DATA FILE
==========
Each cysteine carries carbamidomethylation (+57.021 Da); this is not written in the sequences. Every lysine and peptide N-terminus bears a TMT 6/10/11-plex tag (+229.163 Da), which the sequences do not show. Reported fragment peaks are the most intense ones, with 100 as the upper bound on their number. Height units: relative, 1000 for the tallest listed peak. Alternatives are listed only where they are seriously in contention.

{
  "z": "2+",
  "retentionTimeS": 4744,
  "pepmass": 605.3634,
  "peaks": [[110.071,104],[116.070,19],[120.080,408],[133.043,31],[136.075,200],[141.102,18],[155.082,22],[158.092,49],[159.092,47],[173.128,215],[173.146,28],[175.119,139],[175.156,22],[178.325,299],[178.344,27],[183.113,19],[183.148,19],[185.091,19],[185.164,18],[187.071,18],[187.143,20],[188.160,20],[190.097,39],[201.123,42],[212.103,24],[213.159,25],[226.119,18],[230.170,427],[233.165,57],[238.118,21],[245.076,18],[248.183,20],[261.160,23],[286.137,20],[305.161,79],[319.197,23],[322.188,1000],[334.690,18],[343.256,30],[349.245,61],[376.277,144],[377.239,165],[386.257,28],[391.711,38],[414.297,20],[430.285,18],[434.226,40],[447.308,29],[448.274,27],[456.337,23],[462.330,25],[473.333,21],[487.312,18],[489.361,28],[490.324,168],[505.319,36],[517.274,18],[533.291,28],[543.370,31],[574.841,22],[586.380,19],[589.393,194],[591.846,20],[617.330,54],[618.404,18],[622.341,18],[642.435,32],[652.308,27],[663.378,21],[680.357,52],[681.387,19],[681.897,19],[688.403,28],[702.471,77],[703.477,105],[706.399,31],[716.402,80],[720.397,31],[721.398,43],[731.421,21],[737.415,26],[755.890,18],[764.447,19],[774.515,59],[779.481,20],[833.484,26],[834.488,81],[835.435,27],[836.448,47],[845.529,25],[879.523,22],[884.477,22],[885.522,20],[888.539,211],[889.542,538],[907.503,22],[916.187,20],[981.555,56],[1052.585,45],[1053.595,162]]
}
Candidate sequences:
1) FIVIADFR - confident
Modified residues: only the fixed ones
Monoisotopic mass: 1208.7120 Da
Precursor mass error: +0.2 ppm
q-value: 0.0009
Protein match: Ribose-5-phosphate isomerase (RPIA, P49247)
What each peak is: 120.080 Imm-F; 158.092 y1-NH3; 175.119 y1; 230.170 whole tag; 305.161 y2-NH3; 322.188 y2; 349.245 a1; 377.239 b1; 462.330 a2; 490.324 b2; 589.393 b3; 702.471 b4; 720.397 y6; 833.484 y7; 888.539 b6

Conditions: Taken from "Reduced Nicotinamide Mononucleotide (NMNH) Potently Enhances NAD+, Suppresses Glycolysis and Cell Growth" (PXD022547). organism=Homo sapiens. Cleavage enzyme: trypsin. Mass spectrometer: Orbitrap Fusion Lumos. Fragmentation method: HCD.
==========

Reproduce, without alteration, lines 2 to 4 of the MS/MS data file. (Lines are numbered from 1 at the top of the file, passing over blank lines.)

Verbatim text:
{
  "z": "2+",
  "retentionTimeS": 4744,